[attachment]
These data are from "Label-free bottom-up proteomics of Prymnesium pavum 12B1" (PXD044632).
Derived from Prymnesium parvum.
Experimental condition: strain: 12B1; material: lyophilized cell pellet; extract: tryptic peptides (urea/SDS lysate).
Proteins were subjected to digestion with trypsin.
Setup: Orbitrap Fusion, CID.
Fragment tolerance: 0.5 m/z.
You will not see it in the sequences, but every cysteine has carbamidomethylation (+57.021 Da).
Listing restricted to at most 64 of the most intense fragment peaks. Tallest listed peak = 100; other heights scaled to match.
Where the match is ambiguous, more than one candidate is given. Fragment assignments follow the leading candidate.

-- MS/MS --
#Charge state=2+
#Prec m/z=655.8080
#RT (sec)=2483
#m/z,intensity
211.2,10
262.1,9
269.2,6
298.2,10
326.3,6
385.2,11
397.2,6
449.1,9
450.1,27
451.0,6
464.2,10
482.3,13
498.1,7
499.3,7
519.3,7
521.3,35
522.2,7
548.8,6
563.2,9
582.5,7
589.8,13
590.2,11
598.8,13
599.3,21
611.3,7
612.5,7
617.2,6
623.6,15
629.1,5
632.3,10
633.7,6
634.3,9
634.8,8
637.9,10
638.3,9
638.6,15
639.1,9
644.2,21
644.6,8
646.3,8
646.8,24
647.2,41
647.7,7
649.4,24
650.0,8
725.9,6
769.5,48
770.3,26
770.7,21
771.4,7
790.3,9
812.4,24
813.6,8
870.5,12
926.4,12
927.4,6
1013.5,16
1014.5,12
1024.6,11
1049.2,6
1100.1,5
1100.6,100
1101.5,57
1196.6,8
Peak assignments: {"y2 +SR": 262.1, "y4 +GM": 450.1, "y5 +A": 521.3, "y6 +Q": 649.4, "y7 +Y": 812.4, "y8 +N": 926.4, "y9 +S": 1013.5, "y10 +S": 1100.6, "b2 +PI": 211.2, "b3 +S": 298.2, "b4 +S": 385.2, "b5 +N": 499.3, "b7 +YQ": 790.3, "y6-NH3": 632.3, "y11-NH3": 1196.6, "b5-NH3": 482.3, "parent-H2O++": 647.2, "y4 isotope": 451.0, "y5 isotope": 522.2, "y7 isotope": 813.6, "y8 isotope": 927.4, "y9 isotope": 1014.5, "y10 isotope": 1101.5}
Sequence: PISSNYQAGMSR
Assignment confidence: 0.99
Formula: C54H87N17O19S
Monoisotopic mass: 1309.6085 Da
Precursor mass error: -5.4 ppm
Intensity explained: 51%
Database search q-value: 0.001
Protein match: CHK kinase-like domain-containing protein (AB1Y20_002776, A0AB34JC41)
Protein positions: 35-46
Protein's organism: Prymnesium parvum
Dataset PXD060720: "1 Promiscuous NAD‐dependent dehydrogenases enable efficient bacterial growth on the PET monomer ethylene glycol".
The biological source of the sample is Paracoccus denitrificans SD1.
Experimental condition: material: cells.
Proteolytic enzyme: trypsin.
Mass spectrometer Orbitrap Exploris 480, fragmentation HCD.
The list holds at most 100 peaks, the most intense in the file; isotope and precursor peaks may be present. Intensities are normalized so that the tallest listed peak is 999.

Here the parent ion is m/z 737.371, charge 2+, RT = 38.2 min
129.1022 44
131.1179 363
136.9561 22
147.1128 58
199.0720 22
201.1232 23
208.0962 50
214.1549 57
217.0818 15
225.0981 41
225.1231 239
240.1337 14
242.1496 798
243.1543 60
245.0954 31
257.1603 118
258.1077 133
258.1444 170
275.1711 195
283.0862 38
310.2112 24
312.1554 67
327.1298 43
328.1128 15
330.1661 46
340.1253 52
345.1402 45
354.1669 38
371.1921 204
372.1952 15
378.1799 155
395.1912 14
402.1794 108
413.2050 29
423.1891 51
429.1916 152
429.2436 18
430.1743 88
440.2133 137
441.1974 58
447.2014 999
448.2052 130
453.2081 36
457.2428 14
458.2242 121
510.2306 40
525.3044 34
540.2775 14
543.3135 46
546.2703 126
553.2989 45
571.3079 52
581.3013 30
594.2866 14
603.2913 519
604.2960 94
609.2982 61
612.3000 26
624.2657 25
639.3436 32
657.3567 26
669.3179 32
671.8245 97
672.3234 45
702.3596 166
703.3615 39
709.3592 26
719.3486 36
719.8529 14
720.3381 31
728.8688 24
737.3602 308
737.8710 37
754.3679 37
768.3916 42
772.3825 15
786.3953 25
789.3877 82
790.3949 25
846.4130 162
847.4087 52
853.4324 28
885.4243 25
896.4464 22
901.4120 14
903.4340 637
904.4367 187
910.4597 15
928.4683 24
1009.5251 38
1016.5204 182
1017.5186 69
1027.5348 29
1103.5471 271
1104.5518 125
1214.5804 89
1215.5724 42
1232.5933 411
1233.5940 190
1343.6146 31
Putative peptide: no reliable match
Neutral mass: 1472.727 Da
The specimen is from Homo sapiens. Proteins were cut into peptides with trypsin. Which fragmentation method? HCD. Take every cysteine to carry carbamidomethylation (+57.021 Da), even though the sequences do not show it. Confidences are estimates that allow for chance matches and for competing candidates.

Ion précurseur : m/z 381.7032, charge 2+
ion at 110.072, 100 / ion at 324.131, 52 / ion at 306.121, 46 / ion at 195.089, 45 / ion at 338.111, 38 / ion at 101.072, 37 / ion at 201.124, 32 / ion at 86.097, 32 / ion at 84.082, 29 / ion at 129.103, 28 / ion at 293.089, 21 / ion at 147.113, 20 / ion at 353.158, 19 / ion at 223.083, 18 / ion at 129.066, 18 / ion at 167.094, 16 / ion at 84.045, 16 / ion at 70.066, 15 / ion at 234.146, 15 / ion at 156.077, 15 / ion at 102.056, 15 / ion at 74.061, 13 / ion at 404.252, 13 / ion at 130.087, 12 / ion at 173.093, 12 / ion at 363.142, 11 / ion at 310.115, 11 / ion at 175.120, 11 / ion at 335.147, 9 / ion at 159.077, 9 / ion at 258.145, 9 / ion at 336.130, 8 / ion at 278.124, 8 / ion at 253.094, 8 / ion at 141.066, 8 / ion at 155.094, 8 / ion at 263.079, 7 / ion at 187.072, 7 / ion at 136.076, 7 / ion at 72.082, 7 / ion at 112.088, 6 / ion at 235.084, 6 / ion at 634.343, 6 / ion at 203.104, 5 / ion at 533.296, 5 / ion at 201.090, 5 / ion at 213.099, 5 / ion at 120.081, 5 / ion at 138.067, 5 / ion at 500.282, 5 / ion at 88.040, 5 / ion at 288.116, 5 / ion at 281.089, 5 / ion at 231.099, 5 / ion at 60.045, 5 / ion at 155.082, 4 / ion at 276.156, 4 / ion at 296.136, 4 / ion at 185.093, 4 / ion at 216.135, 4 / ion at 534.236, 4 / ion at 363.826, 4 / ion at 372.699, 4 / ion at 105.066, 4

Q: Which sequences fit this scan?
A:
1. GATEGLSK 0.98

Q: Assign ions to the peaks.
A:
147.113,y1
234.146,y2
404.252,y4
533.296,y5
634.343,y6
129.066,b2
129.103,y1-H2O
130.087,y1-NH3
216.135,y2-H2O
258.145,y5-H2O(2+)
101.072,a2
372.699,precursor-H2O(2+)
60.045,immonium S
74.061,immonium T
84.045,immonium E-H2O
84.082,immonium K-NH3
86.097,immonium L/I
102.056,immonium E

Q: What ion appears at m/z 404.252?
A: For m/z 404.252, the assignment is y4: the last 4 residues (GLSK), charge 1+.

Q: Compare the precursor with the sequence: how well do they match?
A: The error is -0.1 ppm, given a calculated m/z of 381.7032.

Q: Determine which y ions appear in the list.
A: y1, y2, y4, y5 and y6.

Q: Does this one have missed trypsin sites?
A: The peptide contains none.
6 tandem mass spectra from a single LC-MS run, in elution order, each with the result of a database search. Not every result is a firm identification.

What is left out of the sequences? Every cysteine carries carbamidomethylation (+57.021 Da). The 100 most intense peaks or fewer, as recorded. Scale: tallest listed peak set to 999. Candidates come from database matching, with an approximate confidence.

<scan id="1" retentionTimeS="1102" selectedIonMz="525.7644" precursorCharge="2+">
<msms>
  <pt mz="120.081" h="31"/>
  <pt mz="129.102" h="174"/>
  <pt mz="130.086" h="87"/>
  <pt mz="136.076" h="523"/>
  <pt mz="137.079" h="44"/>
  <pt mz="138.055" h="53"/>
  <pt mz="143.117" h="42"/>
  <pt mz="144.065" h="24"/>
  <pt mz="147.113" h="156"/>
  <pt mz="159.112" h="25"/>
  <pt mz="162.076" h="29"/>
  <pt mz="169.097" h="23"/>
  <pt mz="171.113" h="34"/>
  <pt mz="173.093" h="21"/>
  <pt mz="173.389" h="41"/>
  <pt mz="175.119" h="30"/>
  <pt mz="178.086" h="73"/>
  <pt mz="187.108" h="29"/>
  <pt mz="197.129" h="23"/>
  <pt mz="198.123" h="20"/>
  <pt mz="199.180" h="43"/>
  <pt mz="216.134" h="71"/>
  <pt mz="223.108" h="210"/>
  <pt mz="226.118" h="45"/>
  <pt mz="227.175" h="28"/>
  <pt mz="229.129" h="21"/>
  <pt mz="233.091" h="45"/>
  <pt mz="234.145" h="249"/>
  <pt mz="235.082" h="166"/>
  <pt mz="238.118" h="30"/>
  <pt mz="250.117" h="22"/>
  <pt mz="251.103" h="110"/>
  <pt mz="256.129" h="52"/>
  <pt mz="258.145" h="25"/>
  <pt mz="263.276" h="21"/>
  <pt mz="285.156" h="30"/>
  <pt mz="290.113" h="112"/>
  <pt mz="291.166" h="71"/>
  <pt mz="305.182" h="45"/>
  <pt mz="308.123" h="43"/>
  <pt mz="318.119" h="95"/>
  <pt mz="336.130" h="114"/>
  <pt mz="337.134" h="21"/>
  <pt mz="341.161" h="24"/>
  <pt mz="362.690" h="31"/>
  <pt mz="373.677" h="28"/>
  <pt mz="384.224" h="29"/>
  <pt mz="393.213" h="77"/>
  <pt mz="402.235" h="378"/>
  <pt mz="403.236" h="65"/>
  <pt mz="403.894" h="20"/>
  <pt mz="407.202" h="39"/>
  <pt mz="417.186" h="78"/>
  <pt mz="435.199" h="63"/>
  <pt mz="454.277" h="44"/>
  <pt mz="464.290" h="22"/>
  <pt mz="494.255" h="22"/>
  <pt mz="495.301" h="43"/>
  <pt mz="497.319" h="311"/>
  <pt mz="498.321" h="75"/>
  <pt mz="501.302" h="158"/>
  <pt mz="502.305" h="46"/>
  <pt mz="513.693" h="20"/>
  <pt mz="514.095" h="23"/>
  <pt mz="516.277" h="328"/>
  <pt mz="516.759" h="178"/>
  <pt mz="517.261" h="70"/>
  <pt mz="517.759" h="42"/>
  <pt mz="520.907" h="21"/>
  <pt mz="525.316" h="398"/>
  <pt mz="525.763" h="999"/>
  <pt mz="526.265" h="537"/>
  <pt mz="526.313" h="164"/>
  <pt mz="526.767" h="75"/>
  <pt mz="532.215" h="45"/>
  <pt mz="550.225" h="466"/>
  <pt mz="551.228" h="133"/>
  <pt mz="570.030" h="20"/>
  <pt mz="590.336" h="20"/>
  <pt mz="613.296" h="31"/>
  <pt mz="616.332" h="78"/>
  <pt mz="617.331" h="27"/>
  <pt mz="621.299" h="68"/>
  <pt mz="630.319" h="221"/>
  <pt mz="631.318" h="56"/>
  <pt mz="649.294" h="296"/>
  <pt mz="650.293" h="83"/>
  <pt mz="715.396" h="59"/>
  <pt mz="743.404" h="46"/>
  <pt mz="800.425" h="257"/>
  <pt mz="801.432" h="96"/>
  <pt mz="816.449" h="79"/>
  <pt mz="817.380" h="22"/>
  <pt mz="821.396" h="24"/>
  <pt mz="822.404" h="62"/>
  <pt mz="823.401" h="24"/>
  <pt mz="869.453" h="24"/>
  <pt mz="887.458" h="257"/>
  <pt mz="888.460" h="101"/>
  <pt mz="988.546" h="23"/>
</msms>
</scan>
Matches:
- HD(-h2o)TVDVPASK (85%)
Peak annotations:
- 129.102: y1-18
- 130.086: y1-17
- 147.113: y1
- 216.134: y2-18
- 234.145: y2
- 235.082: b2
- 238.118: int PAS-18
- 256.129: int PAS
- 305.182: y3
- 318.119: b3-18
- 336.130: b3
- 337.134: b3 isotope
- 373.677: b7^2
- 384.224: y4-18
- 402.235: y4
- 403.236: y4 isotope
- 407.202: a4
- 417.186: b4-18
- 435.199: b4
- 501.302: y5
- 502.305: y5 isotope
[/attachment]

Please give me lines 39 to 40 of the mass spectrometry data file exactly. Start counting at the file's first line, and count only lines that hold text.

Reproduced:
611.3,7
612.5,7